Has Navios Maritime Become the Perfect Stock?
Every investor would love to stumble upon the perfect stock. But will you ever really find a stock that provides everything you could possibly want?
One thing's for sure: You'll never discover truly great investments unless you actively look for them. Let's discuss the ideal qualities of a perfect stock, then decide if Navios Maritime (NYS: NM) fits the bill.
The quest for perfection
Stocks that look great based on one factor may prove horrible elsewhere, making due diligence a crucial part of your investing research. The best stocks excel in many different areas, including these important factors:
- Growth. Expanding businesses show healthy revenue growth. While past growth is no guarantee that revenue will keep rising, it's certainly a better sign than a stagnant top line.
- Margins. Higher sales mean nothing if a company can't produce profits from them. Strong margins ensure that company can turn revenue into profit.
- Balance sheet. At debt-laden companies, banks and bondholders compete with shareholders for management's attention. Companies with strong balance sheets don't have to worry about the distraction of debt.
- Money-making opportunities. Return on equity helps measure how well a company is finding opportunities to turn its resources into profitable business endeavors.
- Valuation. You can't afford to pay too much for even the best companies. By using normalized figures, you can see how a stock's simple earnings multiple fits into a longer-term context.
- Dividends. For tangible proof of profits, a check to shareholders every three months can't be beat. Companies with solid dividends and strong commitments to increasing payouts treat shareholders well.
With those factors in mind, let's take a closer look at Navios Maritime.
What We Want to See
Pass or Fail?
|Growth||5-Year Annual Revenue Growth > 15%||27.4%||Pass|
|1-Year Revenue Growth > 12%||1.4%||Fail|
|Margins||Gross Margin > 35%||43.3%||Pass|
|Net Margin > 15%||5.9%||Fail|
|Balance Sheet||Debt to Equity < 50%||126.3%||Fail|
|Current Ratio > 1.3||1.47||Pass|
|Opportunities||Return on Equity > 15%||3.3%||Fail|
|Valuation||Normalized P/E < 20||12.43||Pass|
|Dividends||Current Yield > 2%||5.8%||Pass|
|5-Year Dividend Growth > 10%||(2.1%)||Fail|
|Total Score||5 out of 10|
Source: S&P Capital IQ. Total score = number of passes.
Since we looked at Navios Maritime last year, the stock has lost three points. Slower revenue growth, a stagnant dividend, and plunging net margins all contributed to the decline.
Along with most of the shipping industry, Navios had a tough 2011. The Baltic Dry Index, which reflects shipping rates for Navios and its peers, failed to rebound significantly from its big drop since the financial crisis and remained at levels nearly 85% lower than in mid-2008. DryShips (NAS: DRYS) had to cut its dividend three years ago in light of the adverse conditions, and even though Navios and Diana Shipping (NYS: DSX) both have longer-term contracts in place to boost their average prices, they'll eventually expire and have to be replaced with new charters that could bring in a lot less profit.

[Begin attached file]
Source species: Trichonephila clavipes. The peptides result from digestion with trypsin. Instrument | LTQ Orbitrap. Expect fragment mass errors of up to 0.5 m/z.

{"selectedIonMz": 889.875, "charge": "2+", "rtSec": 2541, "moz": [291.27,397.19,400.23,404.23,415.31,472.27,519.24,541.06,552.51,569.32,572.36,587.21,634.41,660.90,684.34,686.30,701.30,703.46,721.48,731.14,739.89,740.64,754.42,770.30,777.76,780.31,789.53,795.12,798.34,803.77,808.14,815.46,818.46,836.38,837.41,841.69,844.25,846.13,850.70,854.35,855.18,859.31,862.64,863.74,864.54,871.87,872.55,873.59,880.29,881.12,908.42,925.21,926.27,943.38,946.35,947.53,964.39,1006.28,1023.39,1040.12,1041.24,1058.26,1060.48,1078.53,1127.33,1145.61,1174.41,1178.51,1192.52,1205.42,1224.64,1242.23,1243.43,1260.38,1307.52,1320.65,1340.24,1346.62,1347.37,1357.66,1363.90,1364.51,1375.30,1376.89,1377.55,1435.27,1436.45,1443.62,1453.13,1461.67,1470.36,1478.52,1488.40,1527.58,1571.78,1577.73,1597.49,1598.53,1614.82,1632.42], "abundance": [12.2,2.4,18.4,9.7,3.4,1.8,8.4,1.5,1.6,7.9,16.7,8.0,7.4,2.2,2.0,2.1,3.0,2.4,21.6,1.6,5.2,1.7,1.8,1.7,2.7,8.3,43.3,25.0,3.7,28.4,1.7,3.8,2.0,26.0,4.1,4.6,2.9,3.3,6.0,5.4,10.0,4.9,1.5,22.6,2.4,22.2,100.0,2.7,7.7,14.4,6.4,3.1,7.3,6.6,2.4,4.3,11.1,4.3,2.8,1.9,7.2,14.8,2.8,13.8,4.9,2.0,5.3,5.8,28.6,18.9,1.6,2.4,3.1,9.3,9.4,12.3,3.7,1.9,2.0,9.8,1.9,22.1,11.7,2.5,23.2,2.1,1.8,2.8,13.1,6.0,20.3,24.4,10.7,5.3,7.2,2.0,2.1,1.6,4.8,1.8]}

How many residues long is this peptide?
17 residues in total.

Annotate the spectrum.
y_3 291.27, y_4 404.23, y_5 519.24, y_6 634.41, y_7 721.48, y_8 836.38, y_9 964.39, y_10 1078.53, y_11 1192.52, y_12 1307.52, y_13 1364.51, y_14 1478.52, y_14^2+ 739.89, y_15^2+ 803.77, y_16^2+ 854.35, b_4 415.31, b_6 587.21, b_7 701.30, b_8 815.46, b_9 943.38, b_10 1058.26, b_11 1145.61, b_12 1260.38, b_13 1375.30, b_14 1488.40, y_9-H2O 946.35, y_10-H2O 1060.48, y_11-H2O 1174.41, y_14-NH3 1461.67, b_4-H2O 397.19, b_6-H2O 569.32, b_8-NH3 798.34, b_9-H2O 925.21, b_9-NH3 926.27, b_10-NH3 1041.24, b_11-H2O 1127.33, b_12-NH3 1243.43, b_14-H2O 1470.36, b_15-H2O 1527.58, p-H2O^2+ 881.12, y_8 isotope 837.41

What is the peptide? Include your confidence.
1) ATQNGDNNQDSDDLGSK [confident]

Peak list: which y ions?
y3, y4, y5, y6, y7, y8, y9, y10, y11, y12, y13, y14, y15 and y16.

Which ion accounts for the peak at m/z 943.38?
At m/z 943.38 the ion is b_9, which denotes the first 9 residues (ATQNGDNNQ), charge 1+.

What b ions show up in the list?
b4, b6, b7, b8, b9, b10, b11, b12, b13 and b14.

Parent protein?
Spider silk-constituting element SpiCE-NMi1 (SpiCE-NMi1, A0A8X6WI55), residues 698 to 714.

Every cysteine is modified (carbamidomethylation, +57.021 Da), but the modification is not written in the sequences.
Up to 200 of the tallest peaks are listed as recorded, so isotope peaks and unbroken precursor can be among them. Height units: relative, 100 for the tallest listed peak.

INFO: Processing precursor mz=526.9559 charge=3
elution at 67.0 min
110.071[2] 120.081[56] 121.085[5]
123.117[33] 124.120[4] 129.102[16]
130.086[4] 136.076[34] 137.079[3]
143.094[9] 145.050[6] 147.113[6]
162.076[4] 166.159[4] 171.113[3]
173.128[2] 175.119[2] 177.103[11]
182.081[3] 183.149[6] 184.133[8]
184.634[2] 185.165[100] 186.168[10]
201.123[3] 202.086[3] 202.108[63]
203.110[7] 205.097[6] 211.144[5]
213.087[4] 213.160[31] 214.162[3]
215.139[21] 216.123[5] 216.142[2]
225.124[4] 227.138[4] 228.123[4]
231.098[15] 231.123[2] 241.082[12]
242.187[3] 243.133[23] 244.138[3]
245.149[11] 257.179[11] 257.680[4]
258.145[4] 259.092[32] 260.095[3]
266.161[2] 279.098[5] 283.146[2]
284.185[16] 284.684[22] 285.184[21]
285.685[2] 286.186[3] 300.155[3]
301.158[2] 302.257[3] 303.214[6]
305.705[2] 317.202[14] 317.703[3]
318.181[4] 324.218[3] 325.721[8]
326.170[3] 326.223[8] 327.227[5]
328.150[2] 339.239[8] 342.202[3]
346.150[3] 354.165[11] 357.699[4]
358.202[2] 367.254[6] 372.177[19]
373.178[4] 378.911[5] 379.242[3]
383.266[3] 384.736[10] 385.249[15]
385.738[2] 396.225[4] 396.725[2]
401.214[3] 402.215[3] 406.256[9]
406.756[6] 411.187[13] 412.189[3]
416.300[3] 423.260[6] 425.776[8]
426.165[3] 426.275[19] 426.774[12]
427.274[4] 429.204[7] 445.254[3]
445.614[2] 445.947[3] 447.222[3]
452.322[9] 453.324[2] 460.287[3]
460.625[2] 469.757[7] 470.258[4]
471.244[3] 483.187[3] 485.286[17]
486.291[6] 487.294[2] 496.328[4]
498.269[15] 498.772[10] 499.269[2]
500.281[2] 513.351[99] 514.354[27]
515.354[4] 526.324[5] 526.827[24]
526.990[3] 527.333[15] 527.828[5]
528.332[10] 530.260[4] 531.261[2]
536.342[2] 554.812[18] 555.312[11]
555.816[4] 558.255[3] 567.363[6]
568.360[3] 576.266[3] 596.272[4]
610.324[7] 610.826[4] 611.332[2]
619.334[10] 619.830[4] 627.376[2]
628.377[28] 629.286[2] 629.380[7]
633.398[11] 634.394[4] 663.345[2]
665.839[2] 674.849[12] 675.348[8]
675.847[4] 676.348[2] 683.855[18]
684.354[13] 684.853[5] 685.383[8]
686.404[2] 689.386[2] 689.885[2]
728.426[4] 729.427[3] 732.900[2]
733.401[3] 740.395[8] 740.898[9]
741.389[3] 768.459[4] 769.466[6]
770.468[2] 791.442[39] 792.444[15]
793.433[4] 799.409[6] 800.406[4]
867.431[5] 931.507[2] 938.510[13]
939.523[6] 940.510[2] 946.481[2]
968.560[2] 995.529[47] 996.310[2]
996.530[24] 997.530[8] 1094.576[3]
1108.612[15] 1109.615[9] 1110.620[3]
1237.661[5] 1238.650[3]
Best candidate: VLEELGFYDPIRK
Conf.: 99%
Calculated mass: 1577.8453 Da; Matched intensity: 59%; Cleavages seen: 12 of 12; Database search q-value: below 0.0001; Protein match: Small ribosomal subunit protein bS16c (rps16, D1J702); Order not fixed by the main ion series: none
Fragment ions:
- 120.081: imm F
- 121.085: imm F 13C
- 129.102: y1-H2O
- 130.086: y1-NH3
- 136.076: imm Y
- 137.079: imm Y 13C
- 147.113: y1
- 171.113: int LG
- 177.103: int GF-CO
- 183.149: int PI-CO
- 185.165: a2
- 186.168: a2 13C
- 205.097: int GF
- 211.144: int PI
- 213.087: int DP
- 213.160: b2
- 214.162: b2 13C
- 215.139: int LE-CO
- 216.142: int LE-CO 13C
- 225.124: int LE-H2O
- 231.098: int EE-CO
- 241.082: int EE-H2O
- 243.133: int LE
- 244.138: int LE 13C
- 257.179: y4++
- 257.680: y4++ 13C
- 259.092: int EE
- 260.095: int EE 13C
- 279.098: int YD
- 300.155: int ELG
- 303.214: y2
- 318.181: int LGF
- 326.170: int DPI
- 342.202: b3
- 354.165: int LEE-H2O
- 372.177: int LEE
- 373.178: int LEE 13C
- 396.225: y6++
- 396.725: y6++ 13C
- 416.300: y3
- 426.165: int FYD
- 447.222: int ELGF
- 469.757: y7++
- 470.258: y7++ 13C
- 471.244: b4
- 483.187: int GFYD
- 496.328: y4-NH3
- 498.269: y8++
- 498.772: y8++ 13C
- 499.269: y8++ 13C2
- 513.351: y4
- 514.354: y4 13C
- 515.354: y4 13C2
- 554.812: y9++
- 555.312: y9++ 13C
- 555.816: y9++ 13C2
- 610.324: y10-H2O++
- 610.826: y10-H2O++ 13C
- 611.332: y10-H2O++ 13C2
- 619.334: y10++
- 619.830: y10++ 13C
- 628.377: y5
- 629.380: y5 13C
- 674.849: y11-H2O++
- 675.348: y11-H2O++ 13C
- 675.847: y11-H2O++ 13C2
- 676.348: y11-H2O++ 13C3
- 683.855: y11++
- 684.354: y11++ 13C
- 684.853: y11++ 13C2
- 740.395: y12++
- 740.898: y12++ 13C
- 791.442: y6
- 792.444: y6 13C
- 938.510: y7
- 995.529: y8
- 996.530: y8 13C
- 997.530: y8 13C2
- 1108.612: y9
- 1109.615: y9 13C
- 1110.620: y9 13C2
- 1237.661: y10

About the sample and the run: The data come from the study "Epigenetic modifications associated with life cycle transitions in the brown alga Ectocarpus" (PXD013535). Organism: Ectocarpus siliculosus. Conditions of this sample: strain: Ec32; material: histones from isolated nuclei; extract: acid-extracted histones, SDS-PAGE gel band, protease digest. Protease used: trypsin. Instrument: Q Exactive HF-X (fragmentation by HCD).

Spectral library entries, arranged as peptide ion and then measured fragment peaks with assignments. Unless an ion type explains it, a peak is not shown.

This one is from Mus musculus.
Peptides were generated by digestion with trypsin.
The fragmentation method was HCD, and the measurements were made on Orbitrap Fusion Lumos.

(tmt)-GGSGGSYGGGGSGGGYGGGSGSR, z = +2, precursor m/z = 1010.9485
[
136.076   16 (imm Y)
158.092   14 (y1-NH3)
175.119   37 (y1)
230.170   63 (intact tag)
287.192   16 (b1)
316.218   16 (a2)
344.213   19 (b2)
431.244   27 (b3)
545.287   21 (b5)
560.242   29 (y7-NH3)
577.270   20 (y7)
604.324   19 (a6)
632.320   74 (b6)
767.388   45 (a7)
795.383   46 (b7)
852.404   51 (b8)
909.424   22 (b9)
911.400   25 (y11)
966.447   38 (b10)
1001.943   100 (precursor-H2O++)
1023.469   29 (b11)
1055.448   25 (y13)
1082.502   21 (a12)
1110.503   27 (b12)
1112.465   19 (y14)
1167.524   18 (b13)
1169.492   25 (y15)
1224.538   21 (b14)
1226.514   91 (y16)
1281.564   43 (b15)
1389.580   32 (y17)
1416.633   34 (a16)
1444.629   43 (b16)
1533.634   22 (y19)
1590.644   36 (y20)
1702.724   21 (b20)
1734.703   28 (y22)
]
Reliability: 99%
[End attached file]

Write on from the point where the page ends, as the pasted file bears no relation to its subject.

As a result, shippers have had to be creative. For DryShips, that meant getting into ultra-deepwater drillships. Navios, on the other hand, has built up a logistics business, which has grown significantly and helped keep the company's share price outperforming many of its competitors.
The big question going forward for Navios is whether it can compete in a low-rate environment long-term. Genco Shipping (NYS: GNK) has managed to stay profitable even with low average charter rates. Still, in an industry where low margins are commonplace and revenue growth looks unlikely for the foreseeable future, Navios will have trouble getting much closer to perfection anytime soon.
No stock is a sure thing, but some stocks are a lot closer to perfect than others. By looking for the perfect stock, you'll go a long way toward improving your investing prowess and learning how to separate out the best investments from the rest.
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At the time this article was published Fool contributor Dan Caplinger doesn't own shares of the companies mentioned in this article. We Fools may not all hold the same opinions, but we all believe that considering a diverse range of insights makes us better investors. The Fool has a disclosure policy.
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